To reduce National Insurance costs, shareholders of small privately owned companies, who are also working directors of the company, can presently restructure their remuneration package to reduce their salary and make up the difference as dividend payments.
Unless this strategy is affected by the Budget at the end of this month, this remains one of the most useful ways for owner directors of small companies to reduce their overall tax and NIC costs.
Dividends are not considered to be a business cost. They don’t reduce the amount of profit assessable to corporation tax. Rather, dividends are a distribution of profits after corporation tax has been deducted. Presently, company reserves available for distribution in this way have already suffered a potential 19% corporation tax charge. Accordingly, only 81% remains. This can be retained to finance future investment or accumulated as a rainy-day fund to see you through more difficult trading periods. Alternatively, it is available to distribute to shareholders as dividends.
Consequently, the withdrawal of dividends creates no tax consequences for the company, but it can create income tax bills at one of three hybrid rates for shareholders.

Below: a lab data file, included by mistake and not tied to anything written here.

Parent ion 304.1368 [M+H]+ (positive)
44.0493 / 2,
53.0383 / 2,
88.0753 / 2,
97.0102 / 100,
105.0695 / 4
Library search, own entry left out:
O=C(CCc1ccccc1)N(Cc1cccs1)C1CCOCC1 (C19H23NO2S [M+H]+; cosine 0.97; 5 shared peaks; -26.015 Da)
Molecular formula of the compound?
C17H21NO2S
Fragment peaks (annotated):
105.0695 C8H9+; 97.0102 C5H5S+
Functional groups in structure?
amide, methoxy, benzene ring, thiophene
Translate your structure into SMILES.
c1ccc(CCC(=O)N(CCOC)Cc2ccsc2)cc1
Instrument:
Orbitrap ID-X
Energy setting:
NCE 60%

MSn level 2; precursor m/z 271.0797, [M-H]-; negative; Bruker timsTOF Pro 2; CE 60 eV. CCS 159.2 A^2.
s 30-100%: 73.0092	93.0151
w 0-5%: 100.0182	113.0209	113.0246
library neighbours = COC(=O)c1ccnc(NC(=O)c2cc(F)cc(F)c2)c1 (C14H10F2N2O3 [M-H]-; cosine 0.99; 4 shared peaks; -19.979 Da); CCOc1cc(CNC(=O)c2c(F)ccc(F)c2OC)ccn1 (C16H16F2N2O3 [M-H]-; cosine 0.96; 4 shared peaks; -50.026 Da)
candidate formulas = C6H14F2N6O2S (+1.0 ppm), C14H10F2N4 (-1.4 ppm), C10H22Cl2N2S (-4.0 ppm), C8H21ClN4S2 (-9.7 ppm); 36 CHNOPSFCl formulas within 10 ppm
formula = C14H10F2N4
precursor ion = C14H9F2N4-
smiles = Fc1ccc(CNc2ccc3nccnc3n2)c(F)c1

For 2018-19, the following rules apply. Shareholders will pay:
No tax on the first £2,000 of dividends received from all sources.
7.5% tax on any dividends that form part of their basic rate band.
32.5% tax on any dividends that form part of their higher rate band, and
38.1% tax on any dividends that form part of their additional rate band.
As you will appreciate, as long as the dividends you take do not push your income after allowances above the basic rate tax band, then tax payable at 7.5% is modest. When dividends start to form your higher rate or additional rate tax band then the combined tax charge is much higher.
The arguments in favour of the low salary high dividend approach for owner directors of small companies is well known and, in most cases, an appropriate, and acceptable, tax planning strategy. Unfortunately, every person’s tax affairs are unique, and whilst the generalisations made above hold good for most shareholder directors, what is less clear – and should not be generalised – is the best-fit strategy to suit your particular circumstances.
The tax regime for dividends looks to be hardening in future years, so if you haven’t discussed your options recently, a conversation is probably overdue; and of course, we can help.